It took some twenty years for me to learn the original name of the show: Galloping Gourmet. Another ten years passed until I had a chance to meet the host, Graham Kerr, at his home in the suburb of Seattle.
“I had no idea you had British accent since you were speaking Japanese when I saw you on TV,” I said to Graham Kerr.
I received an email asking me to do a Live Radio Interview.
We do the shows live every Monday night from 7–8 PM and would love to have you for a half a show early in the new year. How’s your schedule?
Stunned, I was. Sally James is an award-winning Australian author, educator, chef, television presenter, and radio host. Her books and recipes have won international acclaim for food and wine pairing, health, and creativity. Why would someone like Sally be interested in interviewing me?
Of course, I told her yes, well, more specifically, this is what I replied: I would be delighted.
The Live Radio Interview took place on January 21, 2019.
During the interview, I talked about my early cooking influences, specifically, Graham Kerr, the Galloping Gourmet.
I strive to be like him, not only in the way I dress, but also in how I lead my Sushi Classes. I’m always trying to find a new way to entertain my guests.
The half an hour show went so fast, and it was over before I knew it. I felt like a kid at all you can eat buffet — still hungry for more.
The interview was fun, exciting and sweet.
Two days later, one email caught my eye: it was from Sally.
I’d like to connect you to my dear friend, Graham Kerr, who was delighted to hear your story and his part in it.
Um, what?! Did Sally just call Graham Kerr a ‘dear friend’?? She’s going to ‘connect’ me to him?? What does this mean?? What is happening here?? Am I actually going to be able to speak to the person who had such a significant influence on my career?? The man who influences the way I conduct my business every single day??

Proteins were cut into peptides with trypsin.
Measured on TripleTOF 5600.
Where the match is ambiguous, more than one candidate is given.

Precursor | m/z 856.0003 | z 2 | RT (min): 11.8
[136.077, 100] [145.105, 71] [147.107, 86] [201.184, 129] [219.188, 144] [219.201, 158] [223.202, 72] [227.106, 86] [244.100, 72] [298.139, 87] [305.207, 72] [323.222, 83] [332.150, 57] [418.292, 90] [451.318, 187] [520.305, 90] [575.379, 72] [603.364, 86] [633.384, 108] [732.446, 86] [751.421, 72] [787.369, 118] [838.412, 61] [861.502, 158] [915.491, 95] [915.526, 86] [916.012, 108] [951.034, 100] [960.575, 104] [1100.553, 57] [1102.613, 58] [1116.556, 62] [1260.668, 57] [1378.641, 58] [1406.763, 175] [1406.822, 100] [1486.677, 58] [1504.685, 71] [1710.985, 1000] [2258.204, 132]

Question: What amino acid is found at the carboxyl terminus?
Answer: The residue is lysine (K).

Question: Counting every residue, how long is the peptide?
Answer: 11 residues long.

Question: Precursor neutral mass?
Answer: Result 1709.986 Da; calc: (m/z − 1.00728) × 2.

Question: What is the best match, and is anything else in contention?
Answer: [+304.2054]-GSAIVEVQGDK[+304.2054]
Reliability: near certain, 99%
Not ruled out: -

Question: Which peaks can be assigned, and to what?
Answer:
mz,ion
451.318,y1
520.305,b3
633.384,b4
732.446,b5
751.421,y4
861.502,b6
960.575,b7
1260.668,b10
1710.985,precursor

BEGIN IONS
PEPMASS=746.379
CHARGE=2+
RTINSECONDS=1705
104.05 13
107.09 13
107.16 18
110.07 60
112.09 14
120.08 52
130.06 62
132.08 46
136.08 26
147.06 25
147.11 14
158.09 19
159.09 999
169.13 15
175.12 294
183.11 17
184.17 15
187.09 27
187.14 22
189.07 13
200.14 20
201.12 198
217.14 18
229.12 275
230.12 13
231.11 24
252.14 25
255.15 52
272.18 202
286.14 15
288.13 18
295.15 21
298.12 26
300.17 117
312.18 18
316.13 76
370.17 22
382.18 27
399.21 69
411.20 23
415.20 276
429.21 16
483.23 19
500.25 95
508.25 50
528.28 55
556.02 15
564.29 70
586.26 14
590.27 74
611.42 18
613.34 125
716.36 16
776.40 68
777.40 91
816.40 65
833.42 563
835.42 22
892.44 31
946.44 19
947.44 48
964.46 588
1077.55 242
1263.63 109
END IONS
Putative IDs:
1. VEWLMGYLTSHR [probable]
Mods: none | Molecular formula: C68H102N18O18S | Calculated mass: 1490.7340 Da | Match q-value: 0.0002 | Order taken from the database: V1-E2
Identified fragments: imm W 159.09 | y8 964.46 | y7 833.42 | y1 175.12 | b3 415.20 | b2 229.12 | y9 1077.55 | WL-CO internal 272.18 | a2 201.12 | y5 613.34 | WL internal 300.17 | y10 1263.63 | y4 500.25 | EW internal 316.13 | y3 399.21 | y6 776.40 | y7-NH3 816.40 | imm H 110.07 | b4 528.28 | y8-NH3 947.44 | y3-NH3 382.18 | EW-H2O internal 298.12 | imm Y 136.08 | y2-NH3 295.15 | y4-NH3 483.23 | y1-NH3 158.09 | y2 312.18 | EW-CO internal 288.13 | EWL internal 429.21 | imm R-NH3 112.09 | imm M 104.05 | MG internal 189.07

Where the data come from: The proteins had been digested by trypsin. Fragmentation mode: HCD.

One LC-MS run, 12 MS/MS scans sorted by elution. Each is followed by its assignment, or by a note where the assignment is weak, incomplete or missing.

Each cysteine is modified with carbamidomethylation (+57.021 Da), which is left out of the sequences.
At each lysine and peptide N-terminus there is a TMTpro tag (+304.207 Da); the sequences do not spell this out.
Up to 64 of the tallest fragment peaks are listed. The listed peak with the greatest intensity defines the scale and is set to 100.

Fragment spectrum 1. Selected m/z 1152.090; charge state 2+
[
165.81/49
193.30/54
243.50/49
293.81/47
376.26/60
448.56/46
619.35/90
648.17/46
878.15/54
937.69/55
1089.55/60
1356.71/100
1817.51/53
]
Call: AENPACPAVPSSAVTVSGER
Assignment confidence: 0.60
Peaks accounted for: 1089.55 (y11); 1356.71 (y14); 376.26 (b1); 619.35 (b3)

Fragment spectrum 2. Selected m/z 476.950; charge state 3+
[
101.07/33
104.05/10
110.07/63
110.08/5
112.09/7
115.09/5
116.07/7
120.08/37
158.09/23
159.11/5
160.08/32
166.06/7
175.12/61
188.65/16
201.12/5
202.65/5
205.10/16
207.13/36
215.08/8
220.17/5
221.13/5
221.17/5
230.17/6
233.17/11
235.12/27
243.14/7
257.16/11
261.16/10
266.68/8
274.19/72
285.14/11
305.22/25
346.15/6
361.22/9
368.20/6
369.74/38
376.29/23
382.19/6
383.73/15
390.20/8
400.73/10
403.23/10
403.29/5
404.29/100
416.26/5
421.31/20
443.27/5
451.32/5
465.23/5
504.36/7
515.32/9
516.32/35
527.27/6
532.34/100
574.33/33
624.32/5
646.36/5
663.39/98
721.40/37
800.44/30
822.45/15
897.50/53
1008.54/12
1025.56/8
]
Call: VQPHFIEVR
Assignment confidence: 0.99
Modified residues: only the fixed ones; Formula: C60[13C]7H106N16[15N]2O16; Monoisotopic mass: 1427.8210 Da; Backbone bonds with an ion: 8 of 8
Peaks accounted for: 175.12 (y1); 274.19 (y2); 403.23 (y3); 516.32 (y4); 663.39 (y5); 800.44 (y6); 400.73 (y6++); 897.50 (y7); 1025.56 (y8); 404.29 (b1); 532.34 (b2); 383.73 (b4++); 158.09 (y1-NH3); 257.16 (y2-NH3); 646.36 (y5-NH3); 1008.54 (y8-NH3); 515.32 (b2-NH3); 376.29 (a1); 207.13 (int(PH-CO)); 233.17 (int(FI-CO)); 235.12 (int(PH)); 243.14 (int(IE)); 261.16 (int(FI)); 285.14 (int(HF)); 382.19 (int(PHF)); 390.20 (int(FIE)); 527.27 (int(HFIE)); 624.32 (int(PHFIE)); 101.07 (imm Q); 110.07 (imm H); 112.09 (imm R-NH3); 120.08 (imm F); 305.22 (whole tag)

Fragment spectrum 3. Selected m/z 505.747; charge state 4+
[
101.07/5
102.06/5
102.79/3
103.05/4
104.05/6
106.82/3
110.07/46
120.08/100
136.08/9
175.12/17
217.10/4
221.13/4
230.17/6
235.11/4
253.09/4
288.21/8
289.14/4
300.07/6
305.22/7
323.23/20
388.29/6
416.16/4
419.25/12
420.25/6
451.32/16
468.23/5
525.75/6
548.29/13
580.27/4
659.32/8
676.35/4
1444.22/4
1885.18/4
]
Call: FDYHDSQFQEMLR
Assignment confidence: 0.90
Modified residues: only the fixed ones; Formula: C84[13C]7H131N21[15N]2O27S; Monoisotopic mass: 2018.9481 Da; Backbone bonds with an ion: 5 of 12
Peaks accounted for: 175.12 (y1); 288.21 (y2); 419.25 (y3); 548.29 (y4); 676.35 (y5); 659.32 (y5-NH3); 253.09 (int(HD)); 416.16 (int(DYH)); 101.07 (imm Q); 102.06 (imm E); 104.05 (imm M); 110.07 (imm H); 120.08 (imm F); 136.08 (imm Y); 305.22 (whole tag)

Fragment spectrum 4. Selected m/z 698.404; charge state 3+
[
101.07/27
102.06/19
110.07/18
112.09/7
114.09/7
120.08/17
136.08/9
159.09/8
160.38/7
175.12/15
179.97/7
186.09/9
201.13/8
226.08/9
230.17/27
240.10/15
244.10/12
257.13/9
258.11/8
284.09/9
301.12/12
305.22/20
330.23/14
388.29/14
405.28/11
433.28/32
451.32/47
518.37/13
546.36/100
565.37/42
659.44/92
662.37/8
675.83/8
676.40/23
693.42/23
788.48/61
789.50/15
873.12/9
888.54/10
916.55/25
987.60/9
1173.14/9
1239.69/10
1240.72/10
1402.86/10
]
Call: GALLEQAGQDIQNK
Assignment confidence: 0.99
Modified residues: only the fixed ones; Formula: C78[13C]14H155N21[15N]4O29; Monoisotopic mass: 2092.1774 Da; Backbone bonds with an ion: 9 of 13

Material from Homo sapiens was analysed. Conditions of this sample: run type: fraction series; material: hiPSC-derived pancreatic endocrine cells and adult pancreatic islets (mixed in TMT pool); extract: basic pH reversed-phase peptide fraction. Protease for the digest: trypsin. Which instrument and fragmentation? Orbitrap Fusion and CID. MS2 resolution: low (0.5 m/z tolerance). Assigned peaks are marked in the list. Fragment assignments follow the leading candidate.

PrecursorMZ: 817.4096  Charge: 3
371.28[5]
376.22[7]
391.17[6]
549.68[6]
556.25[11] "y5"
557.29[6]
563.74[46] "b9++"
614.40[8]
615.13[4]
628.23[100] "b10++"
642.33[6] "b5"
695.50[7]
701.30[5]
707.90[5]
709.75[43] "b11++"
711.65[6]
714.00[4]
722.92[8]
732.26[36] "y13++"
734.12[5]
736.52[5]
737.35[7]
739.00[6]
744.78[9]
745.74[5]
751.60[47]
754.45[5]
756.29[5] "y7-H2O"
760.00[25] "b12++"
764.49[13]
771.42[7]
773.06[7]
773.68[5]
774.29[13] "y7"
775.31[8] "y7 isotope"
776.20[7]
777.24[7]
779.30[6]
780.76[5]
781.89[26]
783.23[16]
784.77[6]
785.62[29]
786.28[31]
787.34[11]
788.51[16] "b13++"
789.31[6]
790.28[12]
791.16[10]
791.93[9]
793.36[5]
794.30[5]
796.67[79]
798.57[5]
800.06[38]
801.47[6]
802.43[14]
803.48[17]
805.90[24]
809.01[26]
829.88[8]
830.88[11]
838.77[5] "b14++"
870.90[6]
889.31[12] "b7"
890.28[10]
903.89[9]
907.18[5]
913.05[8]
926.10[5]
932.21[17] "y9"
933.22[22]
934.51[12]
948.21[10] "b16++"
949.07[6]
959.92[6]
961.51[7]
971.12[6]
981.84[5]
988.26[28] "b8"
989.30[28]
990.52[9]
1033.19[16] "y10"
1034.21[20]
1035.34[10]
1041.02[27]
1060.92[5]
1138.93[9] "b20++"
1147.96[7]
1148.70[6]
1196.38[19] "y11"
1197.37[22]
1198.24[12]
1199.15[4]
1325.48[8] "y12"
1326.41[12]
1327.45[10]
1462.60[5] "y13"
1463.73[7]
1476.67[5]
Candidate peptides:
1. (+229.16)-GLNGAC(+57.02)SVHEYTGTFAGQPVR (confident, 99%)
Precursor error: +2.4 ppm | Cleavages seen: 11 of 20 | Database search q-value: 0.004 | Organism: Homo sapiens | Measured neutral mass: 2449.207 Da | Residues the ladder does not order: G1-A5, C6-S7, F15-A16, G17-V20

“You’ve got to hear this, “I told my wife. “Guess who Sally James wants to connect me with?? Graham Kerr!!” I exclaimed.
“What? Graham Kerr? Oh, my God. I can’t believe it! That is so magical!!” she said.
So I sent an email to Mr. Galloping Gourmet himself.
Dear Mr. Kerr.
I am delighted to send this email to you.
Ever since I saw you on Japanese TV, you have been my inspiration. You were speaking Japanese back then, so I never knew you had a British accent until I saw your original videos.
Every time I teach a Sushi Class, I feel I carry part of your style — I wear a bowtie, I make jokes, I offer a Hand Roll to a class guest to eat, just as you invited one of your guests to share the meal you cooked with you at the end of your show.
Thank you for showing me how to share the joy of entertaining others through cooking.
I do hope I have an opportunity to meet and talk to you in person.
On February 10, 2019, I received a voicemail.
“Well, Kaz, it’s GrahmGraham Kerr. You kindly sent me a warm email. Thank you…”
Wait, did that voice just say, Graham Kerr??? It took me a minute to wrap my head around his words.
Graham Kerr just left me a voicemail, and now he was just a phone call away.
When I first started a small sushi class business in 2012, never in a million years did I expect my journey to turn out this way.